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5 Tips to Handle Changes in Child Custody Arrangement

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Child custody arrangements can be brutal. Depending on work schedules and the judge you get, you could end up with a custody arrangement that is just plain difficult. If you aren’t on excellent terms with your ex, they may not be willing to accommodate you outside of strictly following the court-ordered plan.

In a situation like this, the best action is to return to court to request changes. However, altering a custody agreement isn’t always easy. 

Here’s how you can make the entire process as smooth as possible.

1. Have an attorney handle your custody changes

When you need to request changes to your custody arrangement through the court, it’s in your best interest to hire a family law attorney. They’ll know precisely how to address your situation to get the judge to understand why your proposed custody changes are necessary. For example, you might struggle to explain a complicated situation to the judge, but a family law attorney will have all the right words.

Having an attorney reduces stress and anxiety and will prevent you from being overly emotional, ultimately working in your favor. The last thing you want to do is react in the courtroom, and if things get heated between you and your ex, you need a lawyer.

 2. Always do what’s best for your child

Since a custody agreement is always centered on the children involved, prioritize your child’s needs. This will always be the foundation of a workable child custody arrangement because it meets your child’s needs.

You and your ex will likely have to change your lives and routines to make a custody agreement work. That’s just par for the course.

 3. Don’t wait to discuss a move with your ex

If moving is why you need to change your custody arrangement, don’t wait to discuss it with your ex. Give them as much advance notice as possible so they know to expect changes.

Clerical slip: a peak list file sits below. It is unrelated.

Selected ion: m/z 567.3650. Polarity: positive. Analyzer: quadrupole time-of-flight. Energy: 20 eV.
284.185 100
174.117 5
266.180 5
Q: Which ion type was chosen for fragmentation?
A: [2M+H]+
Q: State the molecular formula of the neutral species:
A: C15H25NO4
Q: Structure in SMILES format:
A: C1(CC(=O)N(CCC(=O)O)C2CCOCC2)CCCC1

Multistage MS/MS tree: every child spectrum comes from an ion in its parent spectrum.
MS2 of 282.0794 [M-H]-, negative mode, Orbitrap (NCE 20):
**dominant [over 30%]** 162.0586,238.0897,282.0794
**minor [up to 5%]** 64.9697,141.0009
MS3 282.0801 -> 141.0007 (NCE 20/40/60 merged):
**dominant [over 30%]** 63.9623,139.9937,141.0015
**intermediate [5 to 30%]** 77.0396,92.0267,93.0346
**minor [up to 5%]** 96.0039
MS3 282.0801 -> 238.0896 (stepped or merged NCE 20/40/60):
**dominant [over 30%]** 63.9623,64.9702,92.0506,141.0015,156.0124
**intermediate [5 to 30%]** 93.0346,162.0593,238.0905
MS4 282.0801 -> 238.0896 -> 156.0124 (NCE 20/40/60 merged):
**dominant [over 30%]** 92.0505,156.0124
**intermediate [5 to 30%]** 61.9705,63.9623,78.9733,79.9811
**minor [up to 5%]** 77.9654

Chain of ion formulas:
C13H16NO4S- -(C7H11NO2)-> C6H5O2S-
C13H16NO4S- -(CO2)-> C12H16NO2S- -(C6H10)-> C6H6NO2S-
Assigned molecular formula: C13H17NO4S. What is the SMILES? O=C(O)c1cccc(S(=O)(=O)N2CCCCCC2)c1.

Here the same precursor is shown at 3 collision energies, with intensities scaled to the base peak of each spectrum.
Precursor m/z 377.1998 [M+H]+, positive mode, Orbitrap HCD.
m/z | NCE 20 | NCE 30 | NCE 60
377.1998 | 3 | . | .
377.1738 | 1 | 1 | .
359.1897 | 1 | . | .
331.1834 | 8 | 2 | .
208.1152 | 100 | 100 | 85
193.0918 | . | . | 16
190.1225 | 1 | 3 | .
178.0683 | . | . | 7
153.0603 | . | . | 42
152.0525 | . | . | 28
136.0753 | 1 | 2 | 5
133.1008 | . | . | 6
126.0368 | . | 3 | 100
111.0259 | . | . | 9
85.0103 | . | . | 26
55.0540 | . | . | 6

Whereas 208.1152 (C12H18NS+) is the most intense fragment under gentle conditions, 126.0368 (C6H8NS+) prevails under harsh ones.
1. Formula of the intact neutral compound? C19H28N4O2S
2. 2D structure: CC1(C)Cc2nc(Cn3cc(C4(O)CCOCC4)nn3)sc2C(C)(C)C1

You should work something out temporarily before you get a court order, and the more notice you can give them, the better. 

For instance, if you had to move for a job and can no longer pick your child up from school on Wednesdays, talk to your ex immediately so your child isn’t left stranded and your ex doesn’t get mad. You can sort the details out in court to get a new arrangement, but don’t drop significant changes on your ex at the last minute.

 4. Know why judges approve custody order changes

While you can’t just tell the court you want to change your custody plan for no good reason, there are several specific reasons judges approve changes.

For example:

  • Both parents want a change
  • One or both parents need to move
  • Changes in a work schedule
  • The child has preferences
  • Your child had to change schools
  • One parent is acting poorly. For instance, they might be alienating their child from the other parent.
  • Abuse and/or neglect
  • Someone isn’t following the current custody order

These are just some of the primary reasons judges will approve a custody plan, and this list is not exhaustive. For example, sometimes a change in income is a good enough reason to alter a custody plan.

 If your needs or your child’s needs change, most reasonable requests will be granted.

 5. Try to be at peace with your ex

No matter how you go about changing your child’s custody plan, the more at peace you are with your ex during the process, the better. Don’t let your child see you argue with your ex over their custody plan. They might feel like it’s their fault you’re fighting in the first place.

When your child is around, keep your disagreements to yourself, and don’t engage in any emotional battles with your ex. Your child is already going to be experiencing distress from having to switch houses, so keep their burden light by not adding to that.

 Speak up, but also be agreeable.

For the sake of your child, speak up when a custody arrangement isn’t working, but be agreeable to alternative solutions that can work. For instance, if you need to change the days or times you take your child, compromise with your ex to accommodate their schedule, even if it means changing your work schedule. The best custody arrangements work for both parents and the children involved.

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